dlrkgml wrote:Hello, I am confused by the importance of quantifiers in parallel flaw questions.

In explaining #32 of Section 4 on the October 2000 test (Preptest 32), Blueprint stated that although the stimulus never used the word "most," the inclusion of this word in the correct answer choice (A) should not deter us from picking (A) because this answer choice contains the same fallacy as the stimulus. Blueprint said that since these questions ask us to find the parallel fallacy, quantifiers should not matter as much.

But in explaining #22 of Section 4 on the December 2003 test (Preptest 42), Blueprint ruled out three of the answer choices on the basis that answers (B), (C), and (D) either had no quantifier (B), or used a quantifier different from the stimulus (C) (D).

Which is correct? How important are quantifiers in eliminating answer choices in parallel flaw questions?

Thank you in advance for your help.


I don't think one way is correct over the other universally; it varies by question. The general task in these questions is to find the argument that, in its reasoning, is most similar to the argument in the stimulus.

In some questions, you will not find a perfect match even in the right answer choice (same flaw, same structure, same quantifiers), and you have to then forget about the quantifier words and assume a more big picture view.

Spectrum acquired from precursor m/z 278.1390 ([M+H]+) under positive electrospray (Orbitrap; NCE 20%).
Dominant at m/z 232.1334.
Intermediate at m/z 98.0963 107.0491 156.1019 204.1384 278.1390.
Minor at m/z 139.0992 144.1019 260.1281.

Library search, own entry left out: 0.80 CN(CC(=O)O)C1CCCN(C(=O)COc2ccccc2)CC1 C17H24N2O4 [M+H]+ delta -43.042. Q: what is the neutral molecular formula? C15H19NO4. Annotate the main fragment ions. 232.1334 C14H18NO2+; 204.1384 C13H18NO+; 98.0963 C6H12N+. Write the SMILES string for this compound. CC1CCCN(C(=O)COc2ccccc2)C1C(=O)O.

In other questions, two or three answer choices have the same flaw as the stimulus, but one or two of them are clearly wrong because they do not match the quantifier qualifications in the stimulus. In these cases, focus on the quantifiers and other nitty-gritty.

Oh by the way, if you have a question about Blueprint's text, you should post it in the bp shinners thread because he would be in the best place to walk you through their explanations.

I disagree with neprep. Parallel reasoning questions are different from parallel flaw questions.

For parallel reasoning questions, you are simply looking for the argument that is most similar in it's reasoning to the original argument. The quantifiers are important for comparing the logic of the arguments.